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Once upon a time not so long ago, the word “barista” had yet to be uttered on the cognoscenti’s lips. Coffee was coffee, and coffee liqueurs were pretty much all created equal. In those dark ages of mass production and bagged sour mix, Tia Maria and Kahlúa were the most popular coffee liqueurs on back bars; both used real coffee beans and rum. A little later, Patrón introduced its low-proof version of XO liqueur that used tequila instead. And in the dawning of the new age of the cocktail, Galliano bucked the trend by using a combination of beans with a high ratio of arabica coffee to emulate the rich and intense flavors of espresso in its Ristretto liqueur.
Today, coffee liqueur is enjoying a spiritual awakening, with many brands introducing artisanal versions. Ask any bartender their favorite recipe for an Espresso Martini, and you’re likely to receive a range of answers. But what they all have in common is the use of coffee liqueur. I interrogated my bartender peers about their brand preferences, and the discussions got heated.
I staged a blind tasting, enlisting the highly attuned palates of a couple of New York City’s finest bar professionals: Erik VanderWal, the previous bar director of Pravda and owner of the Brooklyn hit Public Records; and Meaghan Montagano, the former bartender and bar manager of Dumbo House, Extra Fancy and La Sirena, now also working at Public Records. We settled on these five liqueurs.
Leopold Bros. ($35)
It’s made using a proprietary blend of freshly roasted coffee beans for a French-press-style American coffee liqueur (20% ABV / 40 Proof). The press acts like a sieve preserving the natural full-bodied flavor of the beans once the coffee has been added to the spirit. A touch of raw cane sugar is added to balance the acidity.
Montagano: This tastes like someone blended cherry Robitussin and coffee. It’s a bit too soupy and not rich enough in coffee flavor.
VandeWal: It’s really acid-forward, like it has citric acid in it.
Lockhouse Revolution ($40)
This coffee liqueur (35% ABV / 70 Proof) is cold-infused to be as bold as it is balanced, filled with complex roast notes and rich dark chocolate. Aged for three weeks in stainless tanks, it has a resulting aroma of dark chocolate and raisins, with cacao nibs and vanilla on the palate.
Montagano: It’s like a long Americano, loaded with burnt sugar, caramel and molasses—really nice.
VandeWal: It’s nice and clean. Love the dryness.
Mr. Black ($35)
New on the scene and highly regarded by many drink professionals, Mr. Black (25% ABV / 50 Proof) was “born from a desire to take Australian coffee culture into the nighttime,” according to its website. The liqueur is made by hand, using cold-brew coffee concentrate from the company’s coffee roastery just outside of Sydney. For master distiller Phillip Moore and head of coffee Detlef Mohr, fine-tuning Mr. Black’s water composition and temperature have been lifelong obsessions. A blend of arabica beans and Australian wheat-based vodka, the product contains half the sugar and 10 times the coffee of Old World coffee liqueurs. The big difference here is that, unlike other coffee-liqueur producers, Mr. Black roasts its own coffee so that the beans’ flavor can be controlled in-house.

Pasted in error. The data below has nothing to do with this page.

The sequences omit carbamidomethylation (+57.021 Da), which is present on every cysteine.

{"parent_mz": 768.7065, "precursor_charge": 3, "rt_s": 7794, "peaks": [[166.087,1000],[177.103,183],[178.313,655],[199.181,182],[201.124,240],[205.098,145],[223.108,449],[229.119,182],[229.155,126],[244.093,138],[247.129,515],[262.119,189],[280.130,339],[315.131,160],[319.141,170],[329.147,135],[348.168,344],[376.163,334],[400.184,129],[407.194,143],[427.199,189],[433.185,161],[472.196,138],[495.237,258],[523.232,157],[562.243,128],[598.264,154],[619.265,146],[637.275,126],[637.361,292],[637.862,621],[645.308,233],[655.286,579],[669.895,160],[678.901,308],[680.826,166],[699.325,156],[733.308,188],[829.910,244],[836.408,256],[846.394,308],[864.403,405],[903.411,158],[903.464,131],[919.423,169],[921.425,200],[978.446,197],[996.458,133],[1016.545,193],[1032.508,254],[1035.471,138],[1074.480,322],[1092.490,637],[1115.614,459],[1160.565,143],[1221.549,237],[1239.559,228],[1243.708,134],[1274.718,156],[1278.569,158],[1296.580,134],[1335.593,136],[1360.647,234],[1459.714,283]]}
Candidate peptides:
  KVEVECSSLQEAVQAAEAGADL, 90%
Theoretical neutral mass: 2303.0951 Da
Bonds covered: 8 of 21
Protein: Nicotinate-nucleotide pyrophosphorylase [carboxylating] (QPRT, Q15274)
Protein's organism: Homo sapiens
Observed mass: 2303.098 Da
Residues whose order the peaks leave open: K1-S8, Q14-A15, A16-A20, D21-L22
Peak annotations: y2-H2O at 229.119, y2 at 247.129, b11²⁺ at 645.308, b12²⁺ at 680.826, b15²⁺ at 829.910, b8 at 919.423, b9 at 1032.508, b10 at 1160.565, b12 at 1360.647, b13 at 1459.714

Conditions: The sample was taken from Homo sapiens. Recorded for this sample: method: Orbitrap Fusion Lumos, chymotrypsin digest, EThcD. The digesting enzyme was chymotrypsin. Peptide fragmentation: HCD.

Montagano: Creamy, rounder, Eggnog-rich—is this Kahlúa?
VandeWal: Nice, balanced, rich flavor
Patrón XO Cafe ($25)
According to Patrón’s website, XO (35% ABV / 70 Proof) is a blend of Patrón silver and the essence of fine coffee. Tasting notes include chocolate and vanilla with a smooth yet dry finish.
Montagano: It tastes amaro-based, almost like Fernet-Branca and coffee. It’s bright and gentian-forward, as if Cynar, coffee and sugar had a baby.
VandeWal: It’s very agave-forward. Is this Tia Maria?
St. George Nola ($35)
This homage to New Orleans-style coffee (25% ABV / 50 Proof) from head distiller Dave Smith of St. George Spirits in Alameda, California, is made using Ethiopian arabica beans, roasted French chicory root and Madagascar vanilla. As with Mr. Black, the coffee beans are roasted on-premise, and the blend relies heavily on dark roast beans but also incorporates some lighter roasted beans for fruitier notes to balance the darker complex notes. The flavors are extracted using a cold-infusion method.
Montagano: It tastes like Maxwell House and takes me home to waking up on Christmas Day and my mom making coffee, with the house smelling like chicory and coffee.
VandeWal: It has a burnt taste, like over-roasted coffee.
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